Captain Cool Breeze

23 May

[To celebrate the official start of summer and boating season, this blog has been republished from the MarineMax online boating community site.]

Uncle David will go where the wind blows, but he won't float the mainstream.

Uncle David will go where the wind blows, but he won’t float the mainstream.

My Uncle David was preparing his 1982 Com-Pac 19 pocket yacht for another sail on Kerr Lake, a reservoir stretching from North Carolina into Virginia, when some dock brat decided to denigrate both his ride and his pride.

“I heard the kid say to my son that he couldn’t think of anything more useless than a sailboat on Kerr Lake,” David recounted. “There are times I’d agree with him. The lake is 80 percent pontoon boats, and the rest are ski and fishing boats. Sailboats are scarce. Most people have more sense than to mess with them.”

So on freshwater when you rely on a sail are you set up to fail (at least in the fun department)? Do other boaters view you more as a tool than cool?

Of course, there is always the problem of running aground in a lake and the shoreline’s variable effect on the wind. Plus, bridges seem to be almost everywhere, and on man-made, power lakes like the ones common in the South they’re not likely to be draw bridges, so you have to choose a location with a large enough navigable area in which to have fun. There’s also the difficulty of maneuvering small sailboats around marinas and other tight spots, especially when seemingly everyone is pushing through in $80,000 ski boats.

Not to say your sailboat outing will turn out like Judge Smails’ did in the movie “Caddyshack,” but is it really worth it?

“Yes, there are some fundamental issues with sailing on lakes,” said Neal Caudle, a veteran Atlanta-based lake boater who has also skippered trips around the British Virgin Islands on both monohulls and catamarans. “I’d say lake sailors are a fairly misunderstood breed. Lake sailing is pretty cheap fun; you can’t really hurt yourself or blow out into the Gulf Stream only to wake up 500 miles off shore. There’s really no peril, but there are hassles.”

In late summer 2010, on the way back from viewing eagles nesting on some huge power-line towers, Uncle David ran aground and into incessant marital flak. It was a bad time to smack his two-foot keel into the muddy lake bottom or to have both his wife and mother-in-law on board the 19-foot sailboat. Take your pick.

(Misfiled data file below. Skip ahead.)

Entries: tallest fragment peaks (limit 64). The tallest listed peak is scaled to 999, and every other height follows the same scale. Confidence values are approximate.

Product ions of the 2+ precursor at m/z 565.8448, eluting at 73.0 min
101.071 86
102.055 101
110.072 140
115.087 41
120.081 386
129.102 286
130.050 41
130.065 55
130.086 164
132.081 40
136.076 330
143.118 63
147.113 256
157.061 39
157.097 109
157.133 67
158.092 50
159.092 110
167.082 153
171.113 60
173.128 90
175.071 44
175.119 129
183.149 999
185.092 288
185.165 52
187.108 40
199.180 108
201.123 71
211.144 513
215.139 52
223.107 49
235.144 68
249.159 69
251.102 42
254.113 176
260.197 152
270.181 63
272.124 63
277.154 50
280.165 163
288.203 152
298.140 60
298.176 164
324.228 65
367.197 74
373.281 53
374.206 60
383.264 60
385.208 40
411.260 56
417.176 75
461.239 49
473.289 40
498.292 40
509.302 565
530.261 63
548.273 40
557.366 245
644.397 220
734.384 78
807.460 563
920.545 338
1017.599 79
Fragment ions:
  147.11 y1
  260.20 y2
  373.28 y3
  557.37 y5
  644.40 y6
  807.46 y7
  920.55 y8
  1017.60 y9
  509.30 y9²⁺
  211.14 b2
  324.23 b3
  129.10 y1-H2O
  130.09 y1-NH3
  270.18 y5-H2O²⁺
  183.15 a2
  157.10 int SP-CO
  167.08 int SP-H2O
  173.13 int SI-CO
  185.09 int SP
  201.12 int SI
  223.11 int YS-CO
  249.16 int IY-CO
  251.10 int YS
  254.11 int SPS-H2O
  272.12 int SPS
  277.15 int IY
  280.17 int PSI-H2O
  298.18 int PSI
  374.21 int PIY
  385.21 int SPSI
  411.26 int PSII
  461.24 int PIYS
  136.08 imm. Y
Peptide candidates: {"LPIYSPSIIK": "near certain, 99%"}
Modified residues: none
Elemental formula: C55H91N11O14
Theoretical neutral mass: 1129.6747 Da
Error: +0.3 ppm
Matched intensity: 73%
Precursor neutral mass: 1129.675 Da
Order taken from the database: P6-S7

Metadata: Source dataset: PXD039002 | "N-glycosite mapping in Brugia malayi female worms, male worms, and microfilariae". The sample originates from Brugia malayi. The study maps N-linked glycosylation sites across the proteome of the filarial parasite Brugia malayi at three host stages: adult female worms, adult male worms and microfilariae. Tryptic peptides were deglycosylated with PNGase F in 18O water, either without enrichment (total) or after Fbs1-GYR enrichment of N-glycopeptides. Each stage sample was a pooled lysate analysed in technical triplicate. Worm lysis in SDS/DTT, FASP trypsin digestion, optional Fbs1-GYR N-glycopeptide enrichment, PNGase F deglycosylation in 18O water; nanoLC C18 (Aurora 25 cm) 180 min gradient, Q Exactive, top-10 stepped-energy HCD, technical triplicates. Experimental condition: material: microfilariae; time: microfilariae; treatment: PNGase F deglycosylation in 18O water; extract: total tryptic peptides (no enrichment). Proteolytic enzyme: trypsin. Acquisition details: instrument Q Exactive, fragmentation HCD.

“They had some endless conversation going like they usually do,” Uncle David said. “That’s a cool thing about sailing: You can talk without raising your voice. Going out I remember the rudder kicking up for no [apparent] reason and I just tightened it back down. Coming back we found out why it had kicked up. We got stuck.”

It being his first season on Kerr Lake, the captain was not aware that the water level drops as the summer progresses. A low-water buoy he had always treated casually before demanded respect this time around. Turning from gabby to crabby, his crew certainly did not help buoy his spirits.

“Endless conversation turns into ‘I told you not to go near that buoy!’ and on and on,” said Uncle David, whose father-in-law and brother-in-law would eventually extricate the three with their pontoon boat. “I installed a depth finder and had no problems [the next] season except for a [first mate] who won’t ever let me forget I marooned her mother.”

Caudle asserts that quality lake sailing is inversely proportional to the size of your vessel. The bigger your sailboat the more bridges, power lines and shallow water restrict your freedom and detract from your enjoyment on the water.

“It makes anything bigger than a decent day sailer more of a hassle than it’s worth,” he said. “Plus you constantly tack with anything bigger than 35 feet or so simply to stay in the deep end. You could run an 80-foot houseboat [close to shore], but a 40-foot sailboat quickly runs out of water under the keel.”

On the plus side, Caudle points to the low barriers to entry of lake sailing. Decent, used sailboats aren’t hard to find or afford: anything from a one-design racer (e.g., a used J24 for fun daytrips) to a small family cruiser will do (think pre-owned Catalina 27, C&C 30 or Hunter).

Lake sailing is less than ideal, but, as my Uncle David says, we can’t all live on the coast, where practically unlimited water and a constant 10- to 15-knot wind make sailing a straightforward, if not easy, task. Sailing is constantly adjusting to changing conditions, and lakes present a whole lot more depth and direction variables than the ocean… not to mention the occasional dockside defeatist.

“Still, [when] you motor out of the cove, turn her into the wind, run up the main sail, kill the motor and fall off on a starboard tack, the sails fill up and the boat takes off,” said Uncle David. “Pretty easy to get hooked. The idea is just to get away anyway.”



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